The remaining girls who are able to receive an education face a shortage of female instructors – an issue that is also caused by a lack of education amongst womenMany traditional families in Afghanistan disapprove of a male presence in schools that instruct girls, and a majority of girls that receive an education do so at all-girls schools. However, the shortage of female instructors caused the government to allow instruction to be taught by men. Many families disapproved of this and removed their daughters from schools altogether.

Beyond cultural barriers, many girls are unable to receive an education today due to the increased conflict within the nation. According to the UN, students in Afghanistan are three times more likely to be affected by an attack at school. These attacks are mainly conducted by terrorist groups that disrupt girls learning through school shootings and bombings. UNICEF has reported that since December of 2018, over 1,000 schools have been closed due to these dangers, affecting over half a million children. The increased conflict in the region, either from international wars or national attacks, has dramatically decreased the number of girls that can receive an education, as they tend to be the targets for the majority of the terrorist attacks in the nation.

Solutions

In addition to the Universal Declaration of Human Rights, Afghanistan previously ratified the Convention on the Rights of the Child (CRC), the International Covenant on Economic, Social, and Cultural Rights (ICESC), and the Convention on the Elimination of All Forms of Discrimination Against Women (CEDAW). It is necessary that international organizations, such as the UN, and international nations, such as the United States, hold Afghanistan accountable for the treaties they have ratified and give women the rights they once stood for.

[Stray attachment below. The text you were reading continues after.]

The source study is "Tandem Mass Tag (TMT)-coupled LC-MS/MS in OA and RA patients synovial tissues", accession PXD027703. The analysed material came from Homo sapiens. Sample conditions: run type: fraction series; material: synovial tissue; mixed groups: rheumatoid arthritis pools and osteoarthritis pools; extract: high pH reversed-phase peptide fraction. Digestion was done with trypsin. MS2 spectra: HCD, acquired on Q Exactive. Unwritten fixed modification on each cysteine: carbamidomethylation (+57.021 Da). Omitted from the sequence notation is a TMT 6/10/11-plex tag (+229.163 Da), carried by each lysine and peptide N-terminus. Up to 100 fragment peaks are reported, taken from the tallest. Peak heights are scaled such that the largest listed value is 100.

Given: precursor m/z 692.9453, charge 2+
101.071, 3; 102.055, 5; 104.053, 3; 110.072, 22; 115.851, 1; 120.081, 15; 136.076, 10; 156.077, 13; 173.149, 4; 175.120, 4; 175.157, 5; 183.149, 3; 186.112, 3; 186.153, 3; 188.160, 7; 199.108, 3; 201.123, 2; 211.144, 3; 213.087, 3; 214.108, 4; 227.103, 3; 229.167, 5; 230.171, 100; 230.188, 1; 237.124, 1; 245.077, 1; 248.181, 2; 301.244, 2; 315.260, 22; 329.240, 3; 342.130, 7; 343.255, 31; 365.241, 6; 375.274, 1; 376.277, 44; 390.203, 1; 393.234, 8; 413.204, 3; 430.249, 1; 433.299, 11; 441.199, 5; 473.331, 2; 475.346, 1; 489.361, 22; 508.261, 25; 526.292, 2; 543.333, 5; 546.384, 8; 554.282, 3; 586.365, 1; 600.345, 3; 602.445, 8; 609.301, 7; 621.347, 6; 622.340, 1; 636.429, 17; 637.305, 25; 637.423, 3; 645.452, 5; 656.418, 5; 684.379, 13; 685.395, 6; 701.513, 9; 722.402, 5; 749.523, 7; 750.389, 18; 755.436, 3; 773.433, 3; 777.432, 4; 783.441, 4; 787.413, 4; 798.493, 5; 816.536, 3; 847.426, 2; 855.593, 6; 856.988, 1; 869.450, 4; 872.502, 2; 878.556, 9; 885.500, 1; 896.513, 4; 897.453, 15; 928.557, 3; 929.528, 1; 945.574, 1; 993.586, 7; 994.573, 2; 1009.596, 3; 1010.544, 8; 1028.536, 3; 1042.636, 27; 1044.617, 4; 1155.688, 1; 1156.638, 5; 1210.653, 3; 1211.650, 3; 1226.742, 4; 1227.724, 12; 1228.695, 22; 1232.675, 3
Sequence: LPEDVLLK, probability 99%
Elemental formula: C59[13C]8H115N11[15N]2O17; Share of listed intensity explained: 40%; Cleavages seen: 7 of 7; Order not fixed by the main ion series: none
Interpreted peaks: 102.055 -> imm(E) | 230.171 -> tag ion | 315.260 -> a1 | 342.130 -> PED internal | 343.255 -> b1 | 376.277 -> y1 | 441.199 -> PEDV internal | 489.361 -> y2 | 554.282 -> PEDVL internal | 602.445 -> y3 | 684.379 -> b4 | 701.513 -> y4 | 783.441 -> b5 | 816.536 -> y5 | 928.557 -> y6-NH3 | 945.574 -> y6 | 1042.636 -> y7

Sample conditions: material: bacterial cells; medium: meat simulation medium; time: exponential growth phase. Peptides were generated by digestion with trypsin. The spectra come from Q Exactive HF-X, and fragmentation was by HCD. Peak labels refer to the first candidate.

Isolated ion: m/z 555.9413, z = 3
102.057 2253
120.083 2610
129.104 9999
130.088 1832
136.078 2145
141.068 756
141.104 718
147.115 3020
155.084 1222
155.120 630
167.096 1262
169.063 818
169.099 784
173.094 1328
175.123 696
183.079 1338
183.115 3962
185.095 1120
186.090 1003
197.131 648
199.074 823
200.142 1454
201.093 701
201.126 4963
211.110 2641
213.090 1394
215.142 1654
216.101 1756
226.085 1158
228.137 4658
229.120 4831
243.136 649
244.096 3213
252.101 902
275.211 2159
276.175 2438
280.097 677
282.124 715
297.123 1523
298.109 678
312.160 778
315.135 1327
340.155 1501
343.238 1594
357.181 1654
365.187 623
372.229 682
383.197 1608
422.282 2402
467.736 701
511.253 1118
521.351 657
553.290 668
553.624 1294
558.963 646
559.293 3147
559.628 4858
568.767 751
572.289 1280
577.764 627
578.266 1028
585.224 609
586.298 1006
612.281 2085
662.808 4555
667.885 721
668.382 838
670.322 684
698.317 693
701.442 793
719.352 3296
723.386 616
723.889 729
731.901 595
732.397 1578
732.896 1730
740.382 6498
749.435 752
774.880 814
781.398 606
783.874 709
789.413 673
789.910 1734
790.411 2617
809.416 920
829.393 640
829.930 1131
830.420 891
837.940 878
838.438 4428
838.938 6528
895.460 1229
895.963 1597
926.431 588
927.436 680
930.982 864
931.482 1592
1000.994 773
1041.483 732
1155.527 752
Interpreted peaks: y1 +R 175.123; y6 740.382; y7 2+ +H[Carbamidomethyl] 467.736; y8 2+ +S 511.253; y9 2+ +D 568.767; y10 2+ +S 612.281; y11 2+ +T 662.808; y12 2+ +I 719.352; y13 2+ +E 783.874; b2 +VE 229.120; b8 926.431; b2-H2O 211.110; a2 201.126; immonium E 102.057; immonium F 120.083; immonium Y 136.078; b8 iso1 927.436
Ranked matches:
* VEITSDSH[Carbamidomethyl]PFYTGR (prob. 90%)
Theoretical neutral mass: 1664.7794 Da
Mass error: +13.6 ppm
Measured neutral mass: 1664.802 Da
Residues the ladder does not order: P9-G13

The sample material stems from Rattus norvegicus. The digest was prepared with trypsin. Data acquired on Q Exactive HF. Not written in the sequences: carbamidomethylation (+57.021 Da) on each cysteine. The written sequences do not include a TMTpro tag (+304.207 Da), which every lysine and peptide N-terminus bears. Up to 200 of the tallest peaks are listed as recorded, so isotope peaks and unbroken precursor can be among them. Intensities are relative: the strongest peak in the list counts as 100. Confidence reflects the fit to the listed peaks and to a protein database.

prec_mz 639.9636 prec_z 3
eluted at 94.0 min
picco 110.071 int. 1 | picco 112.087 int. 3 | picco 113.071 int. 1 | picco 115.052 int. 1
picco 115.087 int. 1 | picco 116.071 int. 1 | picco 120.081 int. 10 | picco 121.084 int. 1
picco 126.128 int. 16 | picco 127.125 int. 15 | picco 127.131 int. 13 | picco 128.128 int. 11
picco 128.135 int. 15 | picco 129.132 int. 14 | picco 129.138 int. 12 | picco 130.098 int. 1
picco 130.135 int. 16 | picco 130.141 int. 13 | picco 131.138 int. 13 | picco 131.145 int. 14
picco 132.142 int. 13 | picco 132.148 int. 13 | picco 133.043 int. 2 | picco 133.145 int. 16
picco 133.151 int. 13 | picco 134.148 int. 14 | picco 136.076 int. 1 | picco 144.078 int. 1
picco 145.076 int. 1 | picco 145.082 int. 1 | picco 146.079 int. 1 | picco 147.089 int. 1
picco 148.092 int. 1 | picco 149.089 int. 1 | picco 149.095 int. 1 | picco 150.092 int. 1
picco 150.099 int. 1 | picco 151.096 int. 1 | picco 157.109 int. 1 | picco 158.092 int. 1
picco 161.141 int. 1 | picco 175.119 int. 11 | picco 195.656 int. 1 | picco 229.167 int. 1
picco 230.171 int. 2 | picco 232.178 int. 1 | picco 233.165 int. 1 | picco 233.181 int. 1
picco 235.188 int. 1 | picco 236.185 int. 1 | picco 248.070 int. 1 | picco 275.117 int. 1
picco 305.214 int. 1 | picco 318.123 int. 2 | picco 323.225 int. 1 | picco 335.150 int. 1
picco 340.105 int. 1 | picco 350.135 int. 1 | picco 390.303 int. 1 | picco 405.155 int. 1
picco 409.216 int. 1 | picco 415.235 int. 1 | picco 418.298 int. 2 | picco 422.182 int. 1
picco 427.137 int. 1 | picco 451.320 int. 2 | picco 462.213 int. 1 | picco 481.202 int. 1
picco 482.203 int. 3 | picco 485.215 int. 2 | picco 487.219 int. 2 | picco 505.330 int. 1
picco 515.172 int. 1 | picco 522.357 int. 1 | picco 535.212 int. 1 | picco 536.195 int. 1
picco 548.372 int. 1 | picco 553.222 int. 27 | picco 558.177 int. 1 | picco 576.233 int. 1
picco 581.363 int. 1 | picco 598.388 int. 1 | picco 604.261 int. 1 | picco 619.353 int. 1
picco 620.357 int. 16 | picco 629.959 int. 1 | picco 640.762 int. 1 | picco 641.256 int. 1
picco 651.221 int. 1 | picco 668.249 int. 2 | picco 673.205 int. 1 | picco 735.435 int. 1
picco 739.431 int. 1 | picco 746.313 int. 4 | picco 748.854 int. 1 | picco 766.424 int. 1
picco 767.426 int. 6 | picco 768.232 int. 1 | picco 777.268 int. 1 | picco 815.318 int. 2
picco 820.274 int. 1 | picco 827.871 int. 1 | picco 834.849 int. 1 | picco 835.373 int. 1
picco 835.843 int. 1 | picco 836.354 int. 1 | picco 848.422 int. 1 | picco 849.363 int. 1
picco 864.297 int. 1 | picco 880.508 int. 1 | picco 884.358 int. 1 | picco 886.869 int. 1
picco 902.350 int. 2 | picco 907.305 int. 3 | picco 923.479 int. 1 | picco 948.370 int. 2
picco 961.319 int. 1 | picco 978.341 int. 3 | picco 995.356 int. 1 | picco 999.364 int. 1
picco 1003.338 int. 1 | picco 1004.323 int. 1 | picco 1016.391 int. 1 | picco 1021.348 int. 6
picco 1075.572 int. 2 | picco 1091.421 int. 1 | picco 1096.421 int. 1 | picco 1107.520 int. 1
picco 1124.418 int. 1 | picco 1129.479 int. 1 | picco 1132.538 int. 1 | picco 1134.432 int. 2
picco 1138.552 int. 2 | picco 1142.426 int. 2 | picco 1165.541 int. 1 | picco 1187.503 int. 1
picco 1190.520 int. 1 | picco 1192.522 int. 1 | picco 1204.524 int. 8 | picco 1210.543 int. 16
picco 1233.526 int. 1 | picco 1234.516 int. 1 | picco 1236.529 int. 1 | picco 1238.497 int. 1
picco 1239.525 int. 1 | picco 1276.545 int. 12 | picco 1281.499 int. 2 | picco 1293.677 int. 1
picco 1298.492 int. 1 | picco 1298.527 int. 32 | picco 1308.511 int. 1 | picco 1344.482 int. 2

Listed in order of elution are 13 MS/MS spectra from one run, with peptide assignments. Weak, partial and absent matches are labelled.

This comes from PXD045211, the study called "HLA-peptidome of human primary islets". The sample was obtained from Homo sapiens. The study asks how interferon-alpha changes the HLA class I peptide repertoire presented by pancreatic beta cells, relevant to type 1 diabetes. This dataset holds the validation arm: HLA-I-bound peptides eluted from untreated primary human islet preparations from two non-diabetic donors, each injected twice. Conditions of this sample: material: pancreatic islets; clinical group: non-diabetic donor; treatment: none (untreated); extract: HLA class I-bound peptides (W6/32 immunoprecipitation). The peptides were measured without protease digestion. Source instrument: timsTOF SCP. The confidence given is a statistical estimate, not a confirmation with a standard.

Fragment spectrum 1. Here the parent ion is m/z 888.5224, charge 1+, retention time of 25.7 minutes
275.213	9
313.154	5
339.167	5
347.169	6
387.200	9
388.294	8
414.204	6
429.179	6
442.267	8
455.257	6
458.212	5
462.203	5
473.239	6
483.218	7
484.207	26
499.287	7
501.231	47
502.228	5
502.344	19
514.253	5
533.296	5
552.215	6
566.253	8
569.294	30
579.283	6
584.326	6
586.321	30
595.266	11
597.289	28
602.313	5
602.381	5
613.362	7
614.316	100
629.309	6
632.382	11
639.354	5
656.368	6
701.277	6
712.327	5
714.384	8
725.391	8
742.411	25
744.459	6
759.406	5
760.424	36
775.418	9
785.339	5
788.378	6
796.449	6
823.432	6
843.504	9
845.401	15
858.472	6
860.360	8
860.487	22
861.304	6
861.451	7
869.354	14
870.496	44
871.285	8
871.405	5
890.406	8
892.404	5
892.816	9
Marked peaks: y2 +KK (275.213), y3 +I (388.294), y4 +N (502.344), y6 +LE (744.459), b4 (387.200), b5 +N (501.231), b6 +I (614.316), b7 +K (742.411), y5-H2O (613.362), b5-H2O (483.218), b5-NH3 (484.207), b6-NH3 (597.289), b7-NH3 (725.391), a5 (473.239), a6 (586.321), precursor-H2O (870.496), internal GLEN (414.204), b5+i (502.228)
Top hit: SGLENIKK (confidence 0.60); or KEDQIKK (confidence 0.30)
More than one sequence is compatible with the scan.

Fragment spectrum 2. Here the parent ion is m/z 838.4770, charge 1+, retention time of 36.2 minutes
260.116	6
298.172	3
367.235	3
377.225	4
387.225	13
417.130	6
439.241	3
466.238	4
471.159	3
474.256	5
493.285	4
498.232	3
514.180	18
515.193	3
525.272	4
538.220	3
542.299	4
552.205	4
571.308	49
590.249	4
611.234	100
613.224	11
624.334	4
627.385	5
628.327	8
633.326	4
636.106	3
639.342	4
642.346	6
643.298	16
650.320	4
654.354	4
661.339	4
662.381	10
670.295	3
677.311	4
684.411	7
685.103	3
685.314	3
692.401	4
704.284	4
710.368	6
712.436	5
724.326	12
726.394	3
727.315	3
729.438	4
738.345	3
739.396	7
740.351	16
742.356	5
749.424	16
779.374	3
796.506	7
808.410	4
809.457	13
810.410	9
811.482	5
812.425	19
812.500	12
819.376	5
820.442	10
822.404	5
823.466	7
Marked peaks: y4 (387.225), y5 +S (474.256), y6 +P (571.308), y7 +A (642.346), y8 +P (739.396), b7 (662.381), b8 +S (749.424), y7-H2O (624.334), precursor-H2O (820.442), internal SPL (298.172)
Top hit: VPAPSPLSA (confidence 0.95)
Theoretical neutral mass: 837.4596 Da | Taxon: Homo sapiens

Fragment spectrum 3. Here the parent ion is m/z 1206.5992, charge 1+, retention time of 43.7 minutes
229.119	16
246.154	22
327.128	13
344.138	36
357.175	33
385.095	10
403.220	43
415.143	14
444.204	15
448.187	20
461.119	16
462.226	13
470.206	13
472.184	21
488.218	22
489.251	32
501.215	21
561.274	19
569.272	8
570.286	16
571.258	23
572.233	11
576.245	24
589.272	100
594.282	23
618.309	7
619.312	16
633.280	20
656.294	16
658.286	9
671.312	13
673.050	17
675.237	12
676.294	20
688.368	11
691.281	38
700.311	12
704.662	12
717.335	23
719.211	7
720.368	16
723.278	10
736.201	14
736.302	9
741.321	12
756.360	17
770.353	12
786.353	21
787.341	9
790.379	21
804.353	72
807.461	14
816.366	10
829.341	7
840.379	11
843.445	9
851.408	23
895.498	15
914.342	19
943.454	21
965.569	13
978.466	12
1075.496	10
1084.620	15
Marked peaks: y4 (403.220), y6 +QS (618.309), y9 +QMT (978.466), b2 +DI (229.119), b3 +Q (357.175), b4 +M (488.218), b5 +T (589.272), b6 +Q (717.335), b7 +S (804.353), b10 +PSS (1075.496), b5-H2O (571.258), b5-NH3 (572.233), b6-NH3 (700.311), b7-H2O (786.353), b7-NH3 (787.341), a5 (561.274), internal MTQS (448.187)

Equal access to education is a human right and is something every child, regardless of gender and birthplace, should receive. For this reason, it is necessary to support organizations (either through donations or volunteering), such as UNICEF, who work to support children in nations like Afghanistan and provide them with the resources to receive a proper education. Other organizations include the Malala Fund and Sahar Education, which focus primarily on getting girls back into classrooms safely from the surrounding conflict. Their efforts have made an impact on hundred’s of girl’s lives, but have been more and more mitigated due to the Taliban’s increased control and implementation of their Sharia law. To take a more hands-on approach, one can also write to their national government asking to include women’s rights in any treaties and agreements constituted with Afghanistan and the Taliban government. Regardless of how one chooses to help, it is evident that millions of girls in Afghanistan are being deprived of their birth-given rights, and any help they could receive from people around the world can make all the difference.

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Sophia Lyman

Sophia Lyman is currently a freshman here at USC and is majoring in International Relations, with a minor in Pre-Law: Human Rights. She has always been writing from a young age, whether that was writing journal entries of her daily life in Argentina and Orange County, or song lyrics inspired by her international travels with family. She continued developing her writing skills, and eventually wrote and published a book on Amazon, Leo’s Adventures, that went in hand with her nonprofit, the Emergency Preparedness Program. Sophia decided to join Glimpse from the Globe because she wanted to use her abilities to help promote the issues people are facing in other parts of the world, and encourage others to find ways they can help.

sflyman@usc.edu